A record number of students from Scotland’s most disadvantaged areas have successfully gained a place at university according to the Universities and Colleges Admissions Service (UCAS) figures published this morning, the third year in a row a new record has been set.
The UCAS figures show the number of prospective students from the 20% most deprived areas – SIMD 20 - successfully getting a place at a UK university has risen by 5% to a new record level for all ages and by 9% for 18 year olds, taking the increase for 18 year olds to 21% since 2016. This comes alongside UCAS reporting a 3.1% fall in the total number of 18 year olds in the overall population of Scotland.
This year the total number of Scottish students getting a place at a Scottish university has also hit a new record high of 28,970, up 4%.
The figures also show a 2% decrease in the number of EU students accepted to study in Scotland compared to last year.
The figures, produced by UCAS each year to coincide with the release of Scottish exam results, mark the latest progress in the SNP Government’s drive to widen access to higher education and close the attainment gap.
Deputy First Minister and Education Secretary John Swinney MSP said:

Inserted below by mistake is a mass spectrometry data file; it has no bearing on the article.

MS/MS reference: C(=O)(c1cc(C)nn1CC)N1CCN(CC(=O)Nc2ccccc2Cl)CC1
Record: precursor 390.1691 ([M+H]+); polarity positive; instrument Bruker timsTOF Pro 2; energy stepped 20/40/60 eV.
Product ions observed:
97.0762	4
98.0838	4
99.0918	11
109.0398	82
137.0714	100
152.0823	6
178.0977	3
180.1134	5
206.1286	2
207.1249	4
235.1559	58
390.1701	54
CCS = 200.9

“My congratulations to all the young people across Scotland who are receiving their exam results this morning after months of hard work and dedication. Well done to everyone who has secured a place at University.
“We want every young person in Scotland to have an equal chance of success, no matter their background or circumstance. These figures show that we are making good progress on widening access with the number of students from Scotland’s most deprived areas accepted into university increasing to a record high for the third year in a row."
Kenneth Gibson MSP added:
“The SNP has always made it clear that we want everyone in Scotland to have the opportunity to study based on their ability to learn, not on their ability to pay.
“This is not only reflected in our free education policy but also in our consistent efforts to narrow the attainment gap.
“Of course there is still more to do and it’s good to know that we are on the right track.”